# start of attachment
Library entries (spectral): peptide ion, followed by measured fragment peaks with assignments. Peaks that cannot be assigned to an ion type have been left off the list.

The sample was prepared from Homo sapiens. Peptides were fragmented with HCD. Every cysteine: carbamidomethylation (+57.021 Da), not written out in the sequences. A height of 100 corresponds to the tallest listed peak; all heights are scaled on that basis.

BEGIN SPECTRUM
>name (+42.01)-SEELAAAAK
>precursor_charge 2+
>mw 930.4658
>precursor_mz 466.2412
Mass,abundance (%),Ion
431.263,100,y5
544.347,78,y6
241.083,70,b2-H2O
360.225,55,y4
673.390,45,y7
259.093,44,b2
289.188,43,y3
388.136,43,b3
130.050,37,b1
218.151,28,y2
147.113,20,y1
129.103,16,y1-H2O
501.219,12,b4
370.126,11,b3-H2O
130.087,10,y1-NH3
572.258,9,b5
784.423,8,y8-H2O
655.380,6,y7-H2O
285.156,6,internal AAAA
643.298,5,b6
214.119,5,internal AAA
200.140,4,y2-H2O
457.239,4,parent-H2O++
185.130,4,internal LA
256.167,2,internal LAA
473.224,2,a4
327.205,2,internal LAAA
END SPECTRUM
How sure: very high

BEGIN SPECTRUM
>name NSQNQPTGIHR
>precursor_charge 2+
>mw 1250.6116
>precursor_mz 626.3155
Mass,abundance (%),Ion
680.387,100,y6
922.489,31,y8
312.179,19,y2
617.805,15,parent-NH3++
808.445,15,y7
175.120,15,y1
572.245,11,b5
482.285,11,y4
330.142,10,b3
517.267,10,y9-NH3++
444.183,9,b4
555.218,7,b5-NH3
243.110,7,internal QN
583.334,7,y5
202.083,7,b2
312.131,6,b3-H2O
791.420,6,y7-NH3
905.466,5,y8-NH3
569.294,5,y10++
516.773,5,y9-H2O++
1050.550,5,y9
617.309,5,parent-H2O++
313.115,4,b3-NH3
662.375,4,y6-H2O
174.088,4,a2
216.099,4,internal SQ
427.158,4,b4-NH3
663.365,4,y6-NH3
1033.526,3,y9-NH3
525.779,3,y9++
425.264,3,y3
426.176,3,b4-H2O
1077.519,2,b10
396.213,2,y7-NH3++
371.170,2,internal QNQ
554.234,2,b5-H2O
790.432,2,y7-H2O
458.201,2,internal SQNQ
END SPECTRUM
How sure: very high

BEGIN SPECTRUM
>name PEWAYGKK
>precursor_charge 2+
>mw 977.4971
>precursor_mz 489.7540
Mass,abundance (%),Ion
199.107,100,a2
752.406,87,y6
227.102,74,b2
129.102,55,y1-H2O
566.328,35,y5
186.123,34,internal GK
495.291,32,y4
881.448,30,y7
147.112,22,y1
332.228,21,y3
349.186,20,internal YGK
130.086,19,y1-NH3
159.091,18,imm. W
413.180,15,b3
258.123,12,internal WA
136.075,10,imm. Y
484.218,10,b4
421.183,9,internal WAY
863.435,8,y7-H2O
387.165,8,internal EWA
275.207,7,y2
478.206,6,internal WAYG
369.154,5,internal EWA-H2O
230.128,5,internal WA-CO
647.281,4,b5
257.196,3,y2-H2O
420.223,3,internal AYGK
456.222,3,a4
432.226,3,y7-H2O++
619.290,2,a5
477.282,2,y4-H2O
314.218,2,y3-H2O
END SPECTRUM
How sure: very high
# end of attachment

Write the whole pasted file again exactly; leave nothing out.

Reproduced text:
Library entries (spectral): peptide ion, followed by measured fragment peaks with assignments. Peaks that cannot be assigned to an ion type have been left off the list.

The sample was prepared from Homo sapiens. Peptides were fragmented with HCD. Every cysteine: carbamidomethylation (+57.021 Da), not written out in the sequences. A height of 100 corresponds to the tallest listed peak; all heights are scaled on that basis.

BEGIN SPECTRUM
>name (+42.01)-SEELAAAAK
>precursor_charge 2+
>mw 930.4658
>precursor_mz 466.2412
Mass,abundance (%),Ion
431.263,100,y5
544.347,78,y6
241.083,70,b2-H2O
360.225,55,y4
673.390,45,y7
259.093,44,b2
289.188,43,y3
388.136,43,b3
130.050,37,b1
218.151,28,y2
147.113,20,y1
129.103,16,y1-H2O
501.219,12,b4
370.126,11,b3-H2O
130.087,10,y1-NH3
572.258,9,b5
784.423,8,y8-H2O
655.380,6,y7-H2O
285.156,6,internal AAAA
643.298,5,b6
214.119,5,internal AAA
200.140,4,y2-H2O
457.239,4,parent-H2O++
185.130,4,internal LA
256.167,2,internal LAA
473.224,2,a4
327.205,2,internal LAAA
END SPECTRUM
How sure: very high

BEGIN SPECTRUM
>name NSQNQPTGIHR
>precursor_charge 2+
>mw 1250.6116
>precursor_mz 626.3155
Mass,abundance (%),Ion
680.387,100,y6
922.489,31,y8
312.179,19,y2
617.805,15,parent-NH3++
808.445,15,y7
175.120,15,y1
572.245,11,b5
482.285,11,y4
330.142,10,b3
517.267,10,y9-NH3++
444.183,9,b4
555.218,7,b5-NH3
243.110,7,internal QN
583.334,7,y5
202.083,7,b2
312.131,6,b3-H2O
791.420,6,y7-NH3
905.466,5,y8-NH3
569.294,5,y10++
516.773,5,y9-H2O++
1050.550,5,y9
617.309,5,parent-H2O++
313.115,4,b3-NH3
662.375,4,y6-H2O
174.088,4,a2
216.099,4,internal SQ
427.158,4,b4-NH3
663.365,4,y6-NH3
1033.526,3,y9-NH3
525.779,3,y9++
425.264,3,y3
426.176,3,b4-H2O
1077.519,2,b10
396.213,2,y7-NH3++
371.170,2,internal QNQ
554.234,2,b5-H2O
790.432,2,y7-H2O
458.201,2,internal SQNQ
END SPECTRUM
How sure: very high

BEGIN SPECTRUM
>name PEWAYGKK
>precursor_charge 2+
>mw 977.4971
>precursor_mz 489.7540
Mass,abundance (%),Ion
199.107,100,a2
752.406,87,y6
227.102,74,b2
129.102,55,y1-H2O
566.328,35,y5
186.123,34,internal GK
495.291,32,y4
881.448,30,y7
147.112,22,y1
332.228,21,y3
349.186,20,internal YGK
130.086,19,y1-NH3
159.091,18,imm. W
413.180,15,b3
258.123,12,internal WA
136.075,10,imm. Y
484.218,10,b4
421.183,9,internal WAY
863.435,8,y7-H2O
387.165,8,internal EWA
275.207,7,y2
478.206,6,internal WAYG
369.154,5,internal EWA-H2O
230.128,5,internal WA-CO
647.281,4,b5
257.196,3,y2-H2O
420.223,3,internal AYGK
456.222,3,a4
432.226,3,y7-H2O++
619.290,2,a5
477.282,2,y4-H2O
314.218,2,y3-H2O
END SPECTRUM
How sure: very high